Chief Rabbinate of Israel

The Western Wall (Kotel in Hebrew) is under the supervision of the Chief Rabbinate of Israel

The Chief Rabbinate of Israel (Hebrew: הרבנות הראשית לישראל, Ha-Rabanut Ha-Rashit Li-Yisra'el) is recognized by law[1] as the supreme rabbinic and spiritual authority for Judaism in Israel. The Chief Rabbinate Council assists the two chief rabbis, who alternate in its presidency. It has legal and administrative authority to organize religious arrangements for Israel's Jews. It also responds to halakhic questions submitted by Jewish public bodies in the Diaspora. The Council sets, guides and supervises agencies within its authority.

The Chief Rabbinate of Israel consists of two Chief Rabbis: an Ashkenazi rabbi and a Sephardi rabbi, also known as the Rishon leZion. The Chief Rabbis are elected for 10 year terms. The present Sephardi Chief Rabbi is Yitzhak Yosef and the Ashkenazi Chief Rabbi is David Lau, both of whom commenced their terms in 2013.[2]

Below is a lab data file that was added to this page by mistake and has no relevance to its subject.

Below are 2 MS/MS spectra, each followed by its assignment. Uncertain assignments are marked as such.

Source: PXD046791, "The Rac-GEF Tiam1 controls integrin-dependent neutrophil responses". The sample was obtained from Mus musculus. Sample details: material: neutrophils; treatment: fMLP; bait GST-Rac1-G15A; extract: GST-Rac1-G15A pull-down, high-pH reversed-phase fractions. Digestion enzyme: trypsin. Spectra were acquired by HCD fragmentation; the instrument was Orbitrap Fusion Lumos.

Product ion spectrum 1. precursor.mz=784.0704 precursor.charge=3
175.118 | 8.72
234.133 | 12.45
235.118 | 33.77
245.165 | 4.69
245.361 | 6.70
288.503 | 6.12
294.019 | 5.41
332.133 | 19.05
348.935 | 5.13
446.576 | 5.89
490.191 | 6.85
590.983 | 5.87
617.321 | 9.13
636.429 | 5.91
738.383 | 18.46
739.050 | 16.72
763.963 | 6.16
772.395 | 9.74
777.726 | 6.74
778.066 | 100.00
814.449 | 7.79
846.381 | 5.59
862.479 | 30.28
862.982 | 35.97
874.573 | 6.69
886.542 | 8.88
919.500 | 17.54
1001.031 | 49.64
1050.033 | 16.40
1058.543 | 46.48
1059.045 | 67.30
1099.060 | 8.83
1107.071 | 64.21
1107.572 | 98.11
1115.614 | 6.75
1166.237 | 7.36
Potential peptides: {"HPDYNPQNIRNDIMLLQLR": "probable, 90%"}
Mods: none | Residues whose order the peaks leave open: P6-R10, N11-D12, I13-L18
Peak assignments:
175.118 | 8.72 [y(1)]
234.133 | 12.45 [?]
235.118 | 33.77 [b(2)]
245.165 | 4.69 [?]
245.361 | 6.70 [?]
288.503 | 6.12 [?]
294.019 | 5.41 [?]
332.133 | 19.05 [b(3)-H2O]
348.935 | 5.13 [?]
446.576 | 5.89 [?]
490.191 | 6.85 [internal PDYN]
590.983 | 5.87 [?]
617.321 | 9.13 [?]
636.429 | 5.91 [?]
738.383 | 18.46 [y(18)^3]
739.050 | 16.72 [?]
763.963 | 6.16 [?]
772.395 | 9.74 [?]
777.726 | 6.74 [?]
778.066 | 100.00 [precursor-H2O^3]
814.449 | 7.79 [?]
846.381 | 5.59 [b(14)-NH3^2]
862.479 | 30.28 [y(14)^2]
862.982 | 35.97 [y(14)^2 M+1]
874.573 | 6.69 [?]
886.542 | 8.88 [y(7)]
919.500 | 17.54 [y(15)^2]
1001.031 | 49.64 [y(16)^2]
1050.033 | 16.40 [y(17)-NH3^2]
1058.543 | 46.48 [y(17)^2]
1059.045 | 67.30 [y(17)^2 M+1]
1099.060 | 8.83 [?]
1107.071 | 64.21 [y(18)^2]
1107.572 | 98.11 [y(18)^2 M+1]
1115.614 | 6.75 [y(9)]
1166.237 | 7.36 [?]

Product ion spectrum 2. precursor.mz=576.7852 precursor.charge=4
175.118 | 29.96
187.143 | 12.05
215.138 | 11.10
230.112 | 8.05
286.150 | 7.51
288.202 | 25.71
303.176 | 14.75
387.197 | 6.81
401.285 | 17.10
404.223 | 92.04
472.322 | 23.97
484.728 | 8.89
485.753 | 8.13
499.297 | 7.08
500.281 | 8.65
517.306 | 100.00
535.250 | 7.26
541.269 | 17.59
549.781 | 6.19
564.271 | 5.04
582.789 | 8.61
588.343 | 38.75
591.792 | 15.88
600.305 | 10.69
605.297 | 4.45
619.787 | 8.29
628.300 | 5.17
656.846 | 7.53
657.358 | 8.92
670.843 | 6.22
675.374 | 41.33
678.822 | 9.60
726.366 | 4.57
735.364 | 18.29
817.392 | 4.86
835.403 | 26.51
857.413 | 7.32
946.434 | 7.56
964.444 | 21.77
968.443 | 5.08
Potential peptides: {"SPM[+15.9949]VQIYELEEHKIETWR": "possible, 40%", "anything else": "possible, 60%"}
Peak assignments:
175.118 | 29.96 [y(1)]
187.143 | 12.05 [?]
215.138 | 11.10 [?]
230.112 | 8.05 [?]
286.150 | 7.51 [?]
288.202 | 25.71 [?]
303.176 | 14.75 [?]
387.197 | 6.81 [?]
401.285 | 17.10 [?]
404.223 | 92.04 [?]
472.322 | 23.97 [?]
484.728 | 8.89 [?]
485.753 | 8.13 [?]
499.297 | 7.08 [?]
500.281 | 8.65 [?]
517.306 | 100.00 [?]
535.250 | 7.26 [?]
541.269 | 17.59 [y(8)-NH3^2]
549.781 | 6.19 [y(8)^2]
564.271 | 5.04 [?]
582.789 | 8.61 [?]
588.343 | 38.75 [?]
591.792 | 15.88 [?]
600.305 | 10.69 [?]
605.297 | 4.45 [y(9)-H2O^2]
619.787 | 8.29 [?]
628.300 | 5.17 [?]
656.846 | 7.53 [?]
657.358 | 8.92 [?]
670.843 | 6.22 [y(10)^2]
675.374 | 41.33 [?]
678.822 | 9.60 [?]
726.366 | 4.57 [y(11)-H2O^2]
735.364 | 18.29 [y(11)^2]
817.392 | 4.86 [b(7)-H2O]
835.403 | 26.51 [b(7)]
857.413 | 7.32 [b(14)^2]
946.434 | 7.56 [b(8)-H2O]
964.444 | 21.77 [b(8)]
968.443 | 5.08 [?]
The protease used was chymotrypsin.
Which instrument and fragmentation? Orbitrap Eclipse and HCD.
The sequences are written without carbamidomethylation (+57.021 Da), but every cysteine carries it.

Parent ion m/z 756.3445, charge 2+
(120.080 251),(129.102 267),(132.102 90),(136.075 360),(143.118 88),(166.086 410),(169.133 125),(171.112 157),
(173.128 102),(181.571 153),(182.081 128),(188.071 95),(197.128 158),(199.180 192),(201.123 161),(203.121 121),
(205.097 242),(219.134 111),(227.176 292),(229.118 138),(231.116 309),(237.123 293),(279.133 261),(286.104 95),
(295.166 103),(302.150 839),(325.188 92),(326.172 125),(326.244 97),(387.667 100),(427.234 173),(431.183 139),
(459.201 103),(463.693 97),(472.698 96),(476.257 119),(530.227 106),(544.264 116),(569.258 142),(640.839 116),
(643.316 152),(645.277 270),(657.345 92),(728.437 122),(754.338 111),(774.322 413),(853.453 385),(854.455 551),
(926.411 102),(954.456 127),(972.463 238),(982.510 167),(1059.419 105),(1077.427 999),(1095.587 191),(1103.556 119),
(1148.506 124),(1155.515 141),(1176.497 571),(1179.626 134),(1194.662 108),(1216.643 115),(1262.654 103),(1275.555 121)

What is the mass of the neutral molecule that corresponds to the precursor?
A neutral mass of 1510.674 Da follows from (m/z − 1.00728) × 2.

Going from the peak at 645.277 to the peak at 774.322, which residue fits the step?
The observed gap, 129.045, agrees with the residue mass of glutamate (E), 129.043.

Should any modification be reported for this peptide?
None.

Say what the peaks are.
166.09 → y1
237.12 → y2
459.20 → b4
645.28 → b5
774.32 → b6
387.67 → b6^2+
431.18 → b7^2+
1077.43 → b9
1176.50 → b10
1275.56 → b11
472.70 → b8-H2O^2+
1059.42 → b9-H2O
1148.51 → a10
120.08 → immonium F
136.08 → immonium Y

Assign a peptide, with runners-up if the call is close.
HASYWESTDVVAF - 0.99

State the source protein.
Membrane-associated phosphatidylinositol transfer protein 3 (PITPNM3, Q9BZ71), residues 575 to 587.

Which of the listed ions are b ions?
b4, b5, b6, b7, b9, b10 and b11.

The Rabbinate has jurisdiction over many aspects of Jewish life in Israel. Its jurisdiction includes personal status issues, such as Jewish marriages and Jewish divorce, as well as Jewish burials, conversion to Judaism, kosher laws and kosher certification, Jewish immigrants to Israel (olim), supervision of Jewish holy sites, working with various ritual baths (mikvaot) and yeshivas, and overseeing Rabbinical courts in Israel.

The Rabbinical courts are part of Israel's judicial system, and are managed by the Ministry of Religious Services. The courts have exclusive jurisdiction over marriage and divorce of Jews and have parallel competence with district courts in matters of personal status, alimony, child support, custody, and inheritance. Religious court verdicts are implemented and enforced—as for the civil court system—by the police, bailiff's office, and other agencies.[3]

The Chief Rabbinate headquarters are located at Beit Yahav building, 80 Yirmiyahu Street, Jerusalem. The former seat of the institution, the Heichal Shlomo building, has been serving since 1992 mainly as a museum.